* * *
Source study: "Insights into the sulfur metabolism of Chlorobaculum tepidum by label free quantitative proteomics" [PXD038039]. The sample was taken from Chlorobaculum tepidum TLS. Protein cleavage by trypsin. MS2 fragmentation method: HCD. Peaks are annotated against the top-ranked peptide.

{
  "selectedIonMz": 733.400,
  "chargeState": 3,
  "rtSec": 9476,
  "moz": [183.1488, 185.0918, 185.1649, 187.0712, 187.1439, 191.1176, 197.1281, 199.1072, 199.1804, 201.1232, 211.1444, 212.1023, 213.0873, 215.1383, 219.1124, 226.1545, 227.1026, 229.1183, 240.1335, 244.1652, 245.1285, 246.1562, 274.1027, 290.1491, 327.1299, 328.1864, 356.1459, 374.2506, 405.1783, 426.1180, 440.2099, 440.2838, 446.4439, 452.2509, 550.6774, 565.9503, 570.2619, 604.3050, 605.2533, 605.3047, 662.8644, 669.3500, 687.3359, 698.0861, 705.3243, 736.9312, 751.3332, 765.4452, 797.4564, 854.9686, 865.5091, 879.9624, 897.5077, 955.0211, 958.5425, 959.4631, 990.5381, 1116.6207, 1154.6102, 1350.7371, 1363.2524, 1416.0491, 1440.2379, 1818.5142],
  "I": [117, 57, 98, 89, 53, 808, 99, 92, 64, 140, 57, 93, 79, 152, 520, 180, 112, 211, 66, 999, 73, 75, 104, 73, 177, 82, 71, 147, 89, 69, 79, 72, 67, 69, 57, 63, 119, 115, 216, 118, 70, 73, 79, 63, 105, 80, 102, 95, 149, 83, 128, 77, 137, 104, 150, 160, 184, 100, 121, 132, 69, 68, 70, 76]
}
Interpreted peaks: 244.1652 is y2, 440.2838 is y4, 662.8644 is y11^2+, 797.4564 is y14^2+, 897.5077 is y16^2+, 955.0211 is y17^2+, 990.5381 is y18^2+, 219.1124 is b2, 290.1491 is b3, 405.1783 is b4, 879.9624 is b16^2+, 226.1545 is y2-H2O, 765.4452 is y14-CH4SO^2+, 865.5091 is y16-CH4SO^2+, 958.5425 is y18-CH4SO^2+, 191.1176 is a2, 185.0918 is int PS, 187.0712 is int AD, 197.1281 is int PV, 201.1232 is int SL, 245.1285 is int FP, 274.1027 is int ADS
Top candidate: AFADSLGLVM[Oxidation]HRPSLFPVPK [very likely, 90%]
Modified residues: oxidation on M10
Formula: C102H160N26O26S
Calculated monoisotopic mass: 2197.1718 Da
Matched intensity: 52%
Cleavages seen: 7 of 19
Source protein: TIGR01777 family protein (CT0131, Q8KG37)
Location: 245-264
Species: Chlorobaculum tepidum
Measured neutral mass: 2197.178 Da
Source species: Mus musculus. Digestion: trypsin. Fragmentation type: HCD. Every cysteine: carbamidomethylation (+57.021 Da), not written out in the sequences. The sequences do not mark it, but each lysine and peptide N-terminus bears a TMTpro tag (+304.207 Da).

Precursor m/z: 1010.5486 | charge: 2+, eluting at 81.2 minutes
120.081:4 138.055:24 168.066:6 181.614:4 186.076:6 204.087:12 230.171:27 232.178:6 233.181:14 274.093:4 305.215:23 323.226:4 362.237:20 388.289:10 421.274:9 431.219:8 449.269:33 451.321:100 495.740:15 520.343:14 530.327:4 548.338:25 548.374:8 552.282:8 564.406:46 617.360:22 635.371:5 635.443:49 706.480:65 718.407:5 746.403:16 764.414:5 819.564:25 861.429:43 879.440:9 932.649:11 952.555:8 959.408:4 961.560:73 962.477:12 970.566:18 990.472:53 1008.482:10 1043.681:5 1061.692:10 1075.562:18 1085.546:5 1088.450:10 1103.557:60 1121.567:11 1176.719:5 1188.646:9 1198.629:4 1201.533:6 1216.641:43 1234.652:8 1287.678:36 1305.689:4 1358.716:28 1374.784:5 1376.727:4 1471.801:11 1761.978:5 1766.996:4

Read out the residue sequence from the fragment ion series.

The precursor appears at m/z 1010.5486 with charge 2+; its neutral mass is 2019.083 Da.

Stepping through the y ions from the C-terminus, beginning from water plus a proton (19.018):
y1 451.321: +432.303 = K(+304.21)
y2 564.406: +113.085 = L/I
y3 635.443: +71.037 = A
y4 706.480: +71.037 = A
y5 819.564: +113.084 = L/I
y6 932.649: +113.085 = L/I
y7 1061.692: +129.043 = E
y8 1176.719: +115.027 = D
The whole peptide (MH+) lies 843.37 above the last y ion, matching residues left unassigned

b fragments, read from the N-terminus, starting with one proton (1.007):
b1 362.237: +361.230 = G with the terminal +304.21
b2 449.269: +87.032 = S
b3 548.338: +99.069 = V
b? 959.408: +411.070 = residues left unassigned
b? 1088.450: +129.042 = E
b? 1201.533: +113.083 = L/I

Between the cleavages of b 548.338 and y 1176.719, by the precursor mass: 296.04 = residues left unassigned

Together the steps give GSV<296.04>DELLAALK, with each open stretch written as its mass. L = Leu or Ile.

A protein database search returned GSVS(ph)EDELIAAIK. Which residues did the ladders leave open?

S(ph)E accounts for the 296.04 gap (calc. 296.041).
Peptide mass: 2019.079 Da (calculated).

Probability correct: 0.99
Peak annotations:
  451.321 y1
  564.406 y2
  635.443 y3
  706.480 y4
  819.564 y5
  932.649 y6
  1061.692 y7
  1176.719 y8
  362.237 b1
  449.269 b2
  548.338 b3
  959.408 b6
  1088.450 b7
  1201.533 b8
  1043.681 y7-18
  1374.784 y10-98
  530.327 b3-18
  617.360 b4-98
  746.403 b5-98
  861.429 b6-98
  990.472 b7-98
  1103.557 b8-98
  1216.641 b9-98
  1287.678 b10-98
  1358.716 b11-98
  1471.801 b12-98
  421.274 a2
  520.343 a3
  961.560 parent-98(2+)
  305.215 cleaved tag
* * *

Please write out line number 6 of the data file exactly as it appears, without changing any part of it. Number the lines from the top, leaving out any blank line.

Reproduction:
  "moz": [183.1488, 185.0918, 185.1649, 187.0712, 187.1439, 191.1176, 197.1281, 199.1072, 199.1804, 201.1232, 211.1444, 212.1023, 213.0873, 215.1383, 219.1124, 226.1545, 227.1026, 229.1183, 240.1335, 244.1652, 245.1285, 246.1562, 274.1027, 290.1491, 327.1299, 328.1864, 356.1459, 374.2506, 405.1783, 426.1180, 440.2099, 440.2838, 446.4439, 452.2509, 550.6774, 565.9503, 570.2619, 604.3050, 605.2533, 605.3047, 662.8644, 669.3500, 687.3359, 698.0861, 705.3243, 736.9312, 751.3332, 765.4452, 797.4564, 854.9686, 865.5091, 879.9624, 897.5077, 955.0211, 958.5425, 959.4631, 990.5381, 1116.6207, 1154.6102, 1350.7371, 1363.2524, 1416.0491, 1440.2379, 1818.5142],